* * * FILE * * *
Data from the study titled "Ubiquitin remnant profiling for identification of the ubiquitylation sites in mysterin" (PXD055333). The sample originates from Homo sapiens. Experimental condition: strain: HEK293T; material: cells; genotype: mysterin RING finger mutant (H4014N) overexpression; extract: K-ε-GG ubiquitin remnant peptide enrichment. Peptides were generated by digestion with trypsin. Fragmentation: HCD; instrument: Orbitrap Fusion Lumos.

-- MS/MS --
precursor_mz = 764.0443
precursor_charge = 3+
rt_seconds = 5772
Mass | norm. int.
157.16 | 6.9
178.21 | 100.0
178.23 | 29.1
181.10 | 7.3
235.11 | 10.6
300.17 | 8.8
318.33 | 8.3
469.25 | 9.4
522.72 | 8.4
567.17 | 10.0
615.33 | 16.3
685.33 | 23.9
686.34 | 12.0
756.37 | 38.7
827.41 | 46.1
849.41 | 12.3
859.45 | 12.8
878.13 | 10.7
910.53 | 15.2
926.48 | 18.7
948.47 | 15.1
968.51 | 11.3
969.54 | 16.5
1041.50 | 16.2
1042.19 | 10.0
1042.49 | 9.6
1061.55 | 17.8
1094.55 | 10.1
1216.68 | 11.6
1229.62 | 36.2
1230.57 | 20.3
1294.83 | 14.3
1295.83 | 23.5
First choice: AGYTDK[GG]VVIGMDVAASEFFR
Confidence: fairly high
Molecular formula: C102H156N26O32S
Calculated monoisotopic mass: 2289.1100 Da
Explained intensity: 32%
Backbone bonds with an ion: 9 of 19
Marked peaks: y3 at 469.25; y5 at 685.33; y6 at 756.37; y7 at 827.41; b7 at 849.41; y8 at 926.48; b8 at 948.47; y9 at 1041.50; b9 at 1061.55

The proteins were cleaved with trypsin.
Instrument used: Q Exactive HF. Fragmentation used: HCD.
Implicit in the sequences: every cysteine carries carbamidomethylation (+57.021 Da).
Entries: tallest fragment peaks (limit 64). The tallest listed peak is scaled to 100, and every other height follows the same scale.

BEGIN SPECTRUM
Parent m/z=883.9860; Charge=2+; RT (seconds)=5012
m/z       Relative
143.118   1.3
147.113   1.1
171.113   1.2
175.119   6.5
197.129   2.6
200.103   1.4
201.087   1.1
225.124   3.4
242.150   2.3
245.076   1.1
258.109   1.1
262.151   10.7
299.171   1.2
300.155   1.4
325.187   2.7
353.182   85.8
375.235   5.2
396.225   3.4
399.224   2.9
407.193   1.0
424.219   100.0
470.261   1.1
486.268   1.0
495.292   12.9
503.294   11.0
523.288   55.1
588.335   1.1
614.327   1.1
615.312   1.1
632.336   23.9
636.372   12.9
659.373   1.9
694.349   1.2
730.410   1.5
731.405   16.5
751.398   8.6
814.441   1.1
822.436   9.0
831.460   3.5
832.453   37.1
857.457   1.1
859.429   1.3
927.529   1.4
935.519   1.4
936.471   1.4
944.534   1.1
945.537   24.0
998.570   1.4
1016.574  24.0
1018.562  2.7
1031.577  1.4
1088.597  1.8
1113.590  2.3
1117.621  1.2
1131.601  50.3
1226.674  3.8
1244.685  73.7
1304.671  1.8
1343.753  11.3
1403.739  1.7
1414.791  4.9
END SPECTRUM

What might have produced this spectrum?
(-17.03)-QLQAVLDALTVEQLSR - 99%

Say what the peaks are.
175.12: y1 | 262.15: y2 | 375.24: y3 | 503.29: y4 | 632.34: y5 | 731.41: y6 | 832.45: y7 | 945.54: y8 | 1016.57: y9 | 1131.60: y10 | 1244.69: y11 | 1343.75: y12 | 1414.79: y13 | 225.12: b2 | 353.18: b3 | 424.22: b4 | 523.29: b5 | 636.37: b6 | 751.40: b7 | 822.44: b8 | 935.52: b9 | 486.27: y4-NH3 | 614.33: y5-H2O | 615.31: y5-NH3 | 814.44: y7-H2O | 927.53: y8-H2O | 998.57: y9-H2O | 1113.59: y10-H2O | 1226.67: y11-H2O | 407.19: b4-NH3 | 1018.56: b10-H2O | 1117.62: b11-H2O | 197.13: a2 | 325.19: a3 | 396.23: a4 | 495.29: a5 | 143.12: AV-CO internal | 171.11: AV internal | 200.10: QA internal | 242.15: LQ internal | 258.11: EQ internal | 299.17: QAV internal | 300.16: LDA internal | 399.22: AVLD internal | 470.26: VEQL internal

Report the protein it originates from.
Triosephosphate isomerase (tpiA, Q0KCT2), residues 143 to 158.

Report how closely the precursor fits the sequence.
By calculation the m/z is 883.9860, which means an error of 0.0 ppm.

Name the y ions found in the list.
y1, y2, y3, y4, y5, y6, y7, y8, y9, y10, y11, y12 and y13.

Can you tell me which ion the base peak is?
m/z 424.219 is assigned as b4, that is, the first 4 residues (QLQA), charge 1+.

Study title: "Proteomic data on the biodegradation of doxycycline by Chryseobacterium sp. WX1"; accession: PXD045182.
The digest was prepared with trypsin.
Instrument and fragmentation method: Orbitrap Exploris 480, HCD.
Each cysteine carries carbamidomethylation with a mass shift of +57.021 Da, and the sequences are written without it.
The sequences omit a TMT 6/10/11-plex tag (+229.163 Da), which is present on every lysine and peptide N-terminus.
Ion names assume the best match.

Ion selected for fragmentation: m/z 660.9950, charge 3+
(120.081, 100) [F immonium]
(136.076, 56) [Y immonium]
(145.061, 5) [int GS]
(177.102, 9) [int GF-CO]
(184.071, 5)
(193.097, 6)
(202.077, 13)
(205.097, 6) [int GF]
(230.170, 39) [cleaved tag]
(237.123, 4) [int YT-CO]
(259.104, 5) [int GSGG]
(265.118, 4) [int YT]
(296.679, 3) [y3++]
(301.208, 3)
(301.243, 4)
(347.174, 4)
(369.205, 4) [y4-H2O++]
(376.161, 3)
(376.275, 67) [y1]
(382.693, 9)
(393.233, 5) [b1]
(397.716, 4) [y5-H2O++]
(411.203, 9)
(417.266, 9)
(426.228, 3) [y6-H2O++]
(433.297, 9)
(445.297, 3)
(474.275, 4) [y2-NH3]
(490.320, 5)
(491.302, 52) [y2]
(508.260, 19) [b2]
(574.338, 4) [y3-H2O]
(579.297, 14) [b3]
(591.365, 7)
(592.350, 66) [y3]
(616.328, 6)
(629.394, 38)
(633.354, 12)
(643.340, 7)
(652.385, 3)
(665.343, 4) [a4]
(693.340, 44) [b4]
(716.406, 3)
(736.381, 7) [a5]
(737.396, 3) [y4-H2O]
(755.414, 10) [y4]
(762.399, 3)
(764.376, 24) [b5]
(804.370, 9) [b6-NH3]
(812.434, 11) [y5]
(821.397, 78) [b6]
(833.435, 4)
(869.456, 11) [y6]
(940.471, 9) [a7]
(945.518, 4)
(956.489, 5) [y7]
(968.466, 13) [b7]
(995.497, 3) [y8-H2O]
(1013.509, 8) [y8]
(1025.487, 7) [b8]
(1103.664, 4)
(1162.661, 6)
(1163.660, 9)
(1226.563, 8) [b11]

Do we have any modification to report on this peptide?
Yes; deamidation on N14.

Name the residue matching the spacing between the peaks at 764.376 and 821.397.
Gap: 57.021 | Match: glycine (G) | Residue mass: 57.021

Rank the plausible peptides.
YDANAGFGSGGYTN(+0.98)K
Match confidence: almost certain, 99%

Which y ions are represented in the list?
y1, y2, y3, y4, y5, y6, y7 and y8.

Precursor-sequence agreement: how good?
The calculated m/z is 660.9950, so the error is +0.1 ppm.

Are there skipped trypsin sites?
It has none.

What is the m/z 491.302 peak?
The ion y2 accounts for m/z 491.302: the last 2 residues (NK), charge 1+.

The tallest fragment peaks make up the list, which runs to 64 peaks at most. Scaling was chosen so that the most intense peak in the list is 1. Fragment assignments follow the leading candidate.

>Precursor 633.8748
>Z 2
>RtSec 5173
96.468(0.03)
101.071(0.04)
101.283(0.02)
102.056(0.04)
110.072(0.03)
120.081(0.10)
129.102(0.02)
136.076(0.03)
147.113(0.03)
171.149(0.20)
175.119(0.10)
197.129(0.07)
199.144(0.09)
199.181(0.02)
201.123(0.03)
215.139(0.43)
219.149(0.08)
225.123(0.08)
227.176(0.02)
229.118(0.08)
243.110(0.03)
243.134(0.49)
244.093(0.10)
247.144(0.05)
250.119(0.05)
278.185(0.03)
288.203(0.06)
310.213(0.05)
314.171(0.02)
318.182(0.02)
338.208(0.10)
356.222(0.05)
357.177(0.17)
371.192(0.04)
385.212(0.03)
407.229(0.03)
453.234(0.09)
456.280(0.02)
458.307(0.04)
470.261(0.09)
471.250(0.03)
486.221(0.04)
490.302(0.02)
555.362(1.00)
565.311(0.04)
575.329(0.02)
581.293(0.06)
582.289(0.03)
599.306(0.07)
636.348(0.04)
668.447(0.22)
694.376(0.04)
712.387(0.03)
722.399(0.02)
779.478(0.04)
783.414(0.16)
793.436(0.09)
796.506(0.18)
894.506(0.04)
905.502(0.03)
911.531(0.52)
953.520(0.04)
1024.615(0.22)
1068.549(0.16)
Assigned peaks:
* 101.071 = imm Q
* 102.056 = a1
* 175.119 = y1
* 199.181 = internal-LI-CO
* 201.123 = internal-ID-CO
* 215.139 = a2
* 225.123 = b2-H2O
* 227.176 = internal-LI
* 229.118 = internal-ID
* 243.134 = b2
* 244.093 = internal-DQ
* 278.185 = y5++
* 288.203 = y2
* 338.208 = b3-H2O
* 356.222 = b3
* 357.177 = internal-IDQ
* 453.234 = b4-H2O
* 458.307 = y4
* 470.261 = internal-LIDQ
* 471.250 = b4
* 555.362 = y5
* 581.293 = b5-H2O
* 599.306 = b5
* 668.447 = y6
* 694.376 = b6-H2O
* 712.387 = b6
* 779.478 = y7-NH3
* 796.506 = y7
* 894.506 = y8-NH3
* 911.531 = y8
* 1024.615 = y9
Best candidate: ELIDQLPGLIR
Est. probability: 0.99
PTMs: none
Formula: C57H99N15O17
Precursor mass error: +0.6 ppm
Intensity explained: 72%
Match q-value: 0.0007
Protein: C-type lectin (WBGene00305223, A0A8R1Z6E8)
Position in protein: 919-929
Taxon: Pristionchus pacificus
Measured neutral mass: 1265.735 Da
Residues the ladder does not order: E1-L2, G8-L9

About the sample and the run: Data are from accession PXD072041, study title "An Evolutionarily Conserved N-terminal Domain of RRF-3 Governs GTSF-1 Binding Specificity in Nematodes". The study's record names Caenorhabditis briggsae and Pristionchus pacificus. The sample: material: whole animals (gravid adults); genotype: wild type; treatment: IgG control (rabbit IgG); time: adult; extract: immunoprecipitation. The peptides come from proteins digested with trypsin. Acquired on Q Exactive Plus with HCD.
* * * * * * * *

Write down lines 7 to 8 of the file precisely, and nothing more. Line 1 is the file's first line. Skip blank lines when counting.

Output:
157.16 | 6.9
178.21 | 100.0